Classic Hand Planes

Where the precision hand plane becomes art.

Karl Holtey


Karl Holtey

When people ask what I do for a living, the answer to the question has never been easy and even now speaking to the initiated it is still no easier. So I shall go back to the beginning.

The first hand plane that really inspired me was an absolutely super condition Norris 17 ½” A1, over 25 years ago. From that day to this the whole idea of building hand planes the way I do has been a one man crusade.

Drawing of lever cap screw
Having started out as a cabinet maker and also some years in joinery and with an interest in model engineering, I decided I had the ability to make a hand plane to at least the same standard as the Norris A1 I had read about. My understanding of what goes into making a plane has been helped by having the good fortune to be asked to restore antique hand planes.

Over the years contact with other craftsmen, dealers, collectors and metallurgists has enabled me to improve all the time. Each time I buy a new machine or tool it doesn’t seem to make me faster but instead helps me to increase my standards. My philosophy about standards has never been a static situation, I always try to make the next hand plane better than the one that preceded it.

Lever Cap Screw

There has always been a trend to accept, when considering antiques, that their quality cannot be achieved today. It doesn’t take a great thinker to realise what a misguided concept this is, especially when you consider the advances in technology in the last 100 years. My work is regarded by many as the bench mark in precision and quality for these types of tools.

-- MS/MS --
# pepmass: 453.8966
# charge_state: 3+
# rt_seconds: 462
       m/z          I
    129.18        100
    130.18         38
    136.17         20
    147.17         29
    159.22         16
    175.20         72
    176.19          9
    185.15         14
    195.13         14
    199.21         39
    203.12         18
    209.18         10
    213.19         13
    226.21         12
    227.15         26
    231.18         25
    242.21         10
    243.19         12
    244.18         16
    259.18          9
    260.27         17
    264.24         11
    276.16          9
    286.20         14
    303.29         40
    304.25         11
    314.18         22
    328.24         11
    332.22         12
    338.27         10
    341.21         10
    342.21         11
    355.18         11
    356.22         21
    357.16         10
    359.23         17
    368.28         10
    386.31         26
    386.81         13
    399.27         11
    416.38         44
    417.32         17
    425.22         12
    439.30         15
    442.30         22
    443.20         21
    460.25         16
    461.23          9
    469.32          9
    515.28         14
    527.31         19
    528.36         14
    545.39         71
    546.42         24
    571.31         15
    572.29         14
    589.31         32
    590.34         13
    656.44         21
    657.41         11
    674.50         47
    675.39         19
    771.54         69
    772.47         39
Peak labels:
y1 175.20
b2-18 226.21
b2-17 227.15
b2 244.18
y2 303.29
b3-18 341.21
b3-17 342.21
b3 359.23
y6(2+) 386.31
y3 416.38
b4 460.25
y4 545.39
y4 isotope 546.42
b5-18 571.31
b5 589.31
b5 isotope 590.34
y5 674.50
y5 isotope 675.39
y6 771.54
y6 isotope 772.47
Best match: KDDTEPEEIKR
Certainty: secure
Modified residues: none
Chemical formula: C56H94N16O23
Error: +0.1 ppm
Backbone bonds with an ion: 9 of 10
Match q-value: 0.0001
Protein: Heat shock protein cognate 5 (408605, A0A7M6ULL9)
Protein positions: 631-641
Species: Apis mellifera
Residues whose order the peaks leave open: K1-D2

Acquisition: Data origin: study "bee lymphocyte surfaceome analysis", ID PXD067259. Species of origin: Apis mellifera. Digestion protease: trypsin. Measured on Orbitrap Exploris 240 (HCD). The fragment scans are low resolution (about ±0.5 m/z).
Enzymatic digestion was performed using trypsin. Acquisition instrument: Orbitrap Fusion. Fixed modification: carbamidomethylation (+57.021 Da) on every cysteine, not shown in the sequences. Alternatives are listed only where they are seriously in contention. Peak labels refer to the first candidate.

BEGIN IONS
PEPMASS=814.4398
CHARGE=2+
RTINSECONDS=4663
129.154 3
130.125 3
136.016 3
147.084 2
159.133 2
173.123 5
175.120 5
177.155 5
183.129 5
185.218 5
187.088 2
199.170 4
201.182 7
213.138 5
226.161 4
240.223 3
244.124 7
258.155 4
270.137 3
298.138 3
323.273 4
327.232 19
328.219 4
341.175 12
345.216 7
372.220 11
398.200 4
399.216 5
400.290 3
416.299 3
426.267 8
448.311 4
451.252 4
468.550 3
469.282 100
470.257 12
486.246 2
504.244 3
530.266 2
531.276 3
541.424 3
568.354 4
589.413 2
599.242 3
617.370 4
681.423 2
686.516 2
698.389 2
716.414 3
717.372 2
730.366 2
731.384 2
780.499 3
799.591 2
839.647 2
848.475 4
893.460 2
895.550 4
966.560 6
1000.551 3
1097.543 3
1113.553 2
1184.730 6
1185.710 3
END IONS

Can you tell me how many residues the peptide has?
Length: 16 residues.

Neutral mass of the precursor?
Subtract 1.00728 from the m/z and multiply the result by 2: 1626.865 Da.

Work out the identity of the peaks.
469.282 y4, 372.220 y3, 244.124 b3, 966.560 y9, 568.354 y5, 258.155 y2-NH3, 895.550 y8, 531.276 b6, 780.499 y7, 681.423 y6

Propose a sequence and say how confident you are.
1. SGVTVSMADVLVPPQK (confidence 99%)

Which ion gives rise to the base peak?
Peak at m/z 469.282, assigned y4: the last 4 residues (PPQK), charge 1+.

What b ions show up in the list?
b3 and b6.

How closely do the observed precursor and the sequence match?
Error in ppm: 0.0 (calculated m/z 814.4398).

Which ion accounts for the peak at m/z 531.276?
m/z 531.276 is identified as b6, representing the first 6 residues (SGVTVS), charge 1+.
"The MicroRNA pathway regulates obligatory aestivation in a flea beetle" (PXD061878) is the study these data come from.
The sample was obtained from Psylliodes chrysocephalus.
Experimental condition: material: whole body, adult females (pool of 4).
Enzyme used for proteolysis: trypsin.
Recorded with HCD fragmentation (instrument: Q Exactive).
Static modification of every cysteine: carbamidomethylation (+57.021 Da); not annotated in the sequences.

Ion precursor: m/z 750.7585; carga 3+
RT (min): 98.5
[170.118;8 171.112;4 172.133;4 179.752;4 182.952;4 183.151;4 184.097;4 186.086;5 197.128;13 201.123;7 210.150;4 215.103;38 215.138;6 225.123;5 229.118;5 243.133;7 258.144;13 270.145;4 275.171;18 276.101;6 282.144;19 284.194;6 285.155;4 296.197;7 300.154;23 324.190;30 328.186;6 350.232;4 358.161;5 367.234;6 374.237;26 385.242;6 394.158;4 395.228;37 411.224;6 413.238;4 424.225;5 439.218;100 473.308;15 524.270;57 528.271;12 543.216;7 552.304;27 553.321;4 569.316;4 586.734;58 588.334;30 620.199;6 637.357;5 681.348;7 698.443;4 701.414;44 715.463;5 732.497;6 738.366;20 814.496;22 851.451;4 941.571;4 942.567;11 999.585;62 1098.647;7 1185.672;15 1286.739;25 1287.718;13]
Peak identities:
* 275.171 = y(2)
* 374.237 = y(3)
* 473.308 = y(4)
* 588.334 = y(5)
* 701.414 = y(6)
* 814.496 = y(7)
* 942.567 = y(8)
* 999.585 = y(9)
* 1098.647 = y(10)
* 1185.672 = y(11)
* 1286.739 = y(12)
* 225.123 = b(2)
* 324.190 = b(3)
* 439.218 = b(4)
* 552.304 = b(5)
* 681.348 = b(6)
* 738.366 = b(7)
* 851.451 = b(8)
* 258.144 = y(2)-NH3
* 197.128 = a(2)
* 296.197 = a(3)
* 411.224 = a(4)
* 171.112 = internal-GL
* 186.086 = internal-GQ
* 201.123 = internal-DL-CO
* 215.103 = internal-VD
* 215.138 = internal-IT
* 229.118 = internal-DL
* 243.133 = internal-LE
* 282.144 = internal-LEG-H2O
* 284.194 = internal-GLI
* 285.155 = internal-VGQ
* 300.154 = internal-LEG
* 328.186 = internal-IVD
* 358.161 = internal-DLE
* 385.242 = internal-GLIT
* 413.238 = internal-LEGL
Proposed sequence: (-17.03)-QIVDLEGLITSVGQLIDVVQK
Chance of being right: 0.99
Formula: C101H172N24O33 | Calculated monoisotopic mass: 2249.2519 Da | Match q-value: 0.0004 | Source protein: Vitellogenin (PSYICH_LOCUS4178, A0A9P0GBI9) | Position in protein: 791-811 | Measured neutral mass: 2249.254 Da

I have a small tool room which is far better equipped than most of the back garden one man enterprises making infill planes today. I would consider myself as somewhat unique, in that I am not a manufacturer and something a little bit more than a maker. Contrary to some opinion these planes are as near to handmade as you will ever get with this kind of finish and precision. I think it is unlikely anyone who follows me will achieve the same quality and precision, as there is no financial gain or reward with these objectives, I just survive.

I do use traditional materials except for the blades where I have used metal alloys such as PM metals and A2 tool steel. I was the first to use these in the making of plane blades, since then many manufacturers have followed using A2.

I need to stay ahead with further improvements after all the competition I have spawned. I have made my thoughts on the inherent problems of infill planes clear elsewhere.

My new 98 series designs leave infill behind and look to the future - this is the way I hope to push design of the hand plane forward.